Important Blockchain terminologies
In this article, we will get acquainted with some on the most commonly used and hence, important to know terminologies in the blockchain area. As blockchain is a booming technology with active research being conducted on, this article can help you to understand and take part in conversations around blockchain.
- Node –
A member of the Blockchain network.
- Address –
An address is a string of alphanumeric characters which identify an entity in the blockchain network. Used to send and receive cryptocurrency transactions.
- Distributed ledger –
A ledger which is maintained on many nodes in a decentralized network. The records are stored in a chronological order. This ledger can be of two types : Permissioned and Unpermissioned based on who has the access to view the ledger.
- Peer to peer –
Also short termed as P2P. As the name suggests, interactions that happen between two peers(parties/entities) in a highly interconnected network.
- Block –
A block is a data structure that contains all the necessary metadata about the block(Block Header) itself and contains transactions. The first block in a blockchain is called the genesis block.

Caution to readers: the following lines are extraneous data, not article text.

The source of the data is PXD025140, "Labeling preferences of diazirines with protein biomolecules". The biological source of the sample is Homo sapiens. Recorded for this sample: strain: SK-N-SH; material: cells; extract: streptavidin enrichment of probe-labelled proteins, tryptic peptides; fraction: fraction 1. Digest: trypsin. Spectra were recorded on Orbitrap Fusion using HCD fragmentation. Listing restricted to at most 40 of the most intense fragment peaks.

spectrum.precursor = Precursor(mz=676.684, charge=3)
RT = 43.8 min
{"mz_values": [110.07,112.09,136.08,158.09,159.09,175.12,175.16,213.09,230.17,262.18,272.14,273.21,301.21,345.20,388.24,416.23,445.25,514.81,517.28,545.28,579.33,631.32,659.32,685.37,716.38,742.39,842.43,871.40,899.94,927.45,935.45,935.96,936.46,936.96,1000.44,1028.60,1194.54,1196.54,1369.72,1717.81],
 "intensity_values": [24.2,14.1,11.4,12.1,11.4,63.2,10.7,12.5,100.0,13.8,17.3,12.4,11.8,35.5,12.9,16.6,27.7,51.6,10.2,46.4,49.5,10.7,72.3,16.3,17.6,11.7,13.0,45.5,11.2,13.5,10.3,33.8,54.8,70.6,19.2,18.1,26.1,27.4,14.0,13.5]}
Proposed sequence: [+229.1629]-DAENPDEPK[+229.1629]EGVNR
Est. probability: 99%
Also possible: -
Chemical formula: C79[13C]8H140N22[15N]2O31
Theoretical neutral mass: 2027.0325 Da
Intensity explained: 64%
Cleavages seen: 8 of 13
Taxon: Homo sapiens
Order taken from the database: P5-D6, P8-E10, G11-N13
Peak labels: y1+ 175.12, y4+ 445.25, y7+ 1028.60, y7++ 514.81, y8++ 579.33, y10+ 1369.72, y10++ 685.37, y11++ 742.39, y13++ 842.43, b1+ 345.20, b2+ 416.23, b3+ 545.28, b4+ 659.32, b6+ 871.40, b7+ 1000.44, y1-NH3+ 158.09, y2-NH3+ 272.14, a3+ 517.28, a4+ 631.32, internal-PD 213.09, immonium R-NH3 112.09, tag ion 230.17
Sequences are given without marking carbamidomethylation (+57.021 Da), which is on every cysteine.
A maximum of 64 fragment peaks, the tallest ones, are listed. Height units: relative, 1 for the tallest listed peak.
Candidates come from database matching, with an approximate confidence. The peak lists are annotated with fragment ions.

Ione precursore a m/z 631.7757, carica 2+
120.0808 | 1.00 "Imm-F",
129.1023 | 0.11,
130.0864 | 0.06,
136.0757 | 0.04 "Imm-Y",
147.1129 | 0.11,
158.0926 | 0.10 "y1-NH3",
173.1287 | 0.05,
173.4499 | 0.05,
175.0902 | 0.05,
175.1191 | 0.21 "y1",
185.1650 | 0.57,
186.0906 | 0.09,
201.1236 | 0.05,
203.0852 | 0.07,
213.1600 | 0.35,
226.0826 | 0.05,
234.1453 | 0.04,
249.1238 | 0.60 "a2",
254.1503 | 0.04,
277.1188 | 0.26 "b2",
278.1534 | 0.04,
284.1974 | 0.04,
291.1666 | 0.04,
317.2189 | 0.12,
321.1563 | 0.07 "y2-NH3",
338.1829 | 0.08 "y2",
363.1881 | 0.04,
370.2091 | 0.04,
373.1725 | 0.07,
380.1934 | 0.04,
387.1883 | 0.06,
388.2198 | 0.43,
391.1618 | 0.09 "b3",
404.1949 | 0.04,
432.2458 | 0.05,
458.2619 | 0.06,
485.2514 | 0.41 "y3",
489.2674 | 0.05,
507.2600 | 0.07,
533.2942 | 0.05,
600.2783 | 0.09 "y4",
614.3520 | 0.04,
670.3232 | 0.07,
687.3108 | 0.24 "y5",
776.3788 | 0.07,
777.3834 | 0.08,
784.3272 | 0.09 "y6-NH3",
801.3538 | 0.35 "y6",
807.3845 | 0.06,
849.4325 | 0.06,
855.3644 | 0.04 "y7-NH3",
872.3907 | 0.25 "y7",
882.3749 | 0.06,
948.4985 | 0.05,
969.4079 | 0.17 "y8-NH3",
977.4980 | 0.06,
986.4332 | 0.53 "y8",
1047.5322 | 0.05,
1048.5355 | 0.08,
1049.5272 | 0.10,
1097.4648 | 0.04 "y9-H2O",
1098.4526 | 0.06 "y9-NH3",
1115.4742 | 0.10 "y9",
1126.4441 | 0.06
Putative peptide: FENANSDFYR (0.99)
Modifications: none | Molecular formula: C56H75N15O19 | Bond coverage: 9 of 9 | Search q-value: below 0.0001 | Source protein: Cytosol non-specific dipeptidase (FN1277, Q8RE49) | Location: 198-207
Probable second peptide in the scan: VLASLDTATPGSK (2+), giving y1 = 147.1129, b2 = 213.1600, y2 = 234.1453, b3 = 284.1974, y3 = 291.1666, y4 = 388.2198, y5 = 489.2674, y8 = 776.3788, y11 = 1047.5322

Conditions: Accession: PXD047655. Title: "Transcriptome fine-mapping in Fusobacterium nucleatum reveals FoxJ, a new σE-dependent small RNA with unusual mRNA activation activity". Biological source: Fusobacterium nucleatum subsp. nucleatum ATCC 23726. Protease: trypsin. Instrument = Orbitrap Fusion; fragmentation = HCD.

- block height –
Block height is the number of blocks connected in the blockchain. Block height is a usually measure of the amount of data in the blockchain.
- Blockchain –
A chain of blocks which contain some metadata about the block, some transactions and joined to the previous block by the previous block’s hash value.
- Block explorer –
A tool to see statistics of a block in a blockchain. You can visit this link for the block explorer of Bitcoin and Ethereum.
- Hash –
Performing a hash function on the output data in a blockchain is termed as hash. Commonly used in sentences like “the hash of “geeksforgeeks file is 142c53v2v31vc1526v35v63v5v4”. Used in verifying cryptocurrency transactions.
- Hash rate –
Performance of a computer mining is measured in hashes per second or hash rate.
- Cryptographic hash function –
A function that takes a variable-size input and output is a fixed-size unique value. SHA-256 algorithm is a cryptographic hash function example.
- Mining –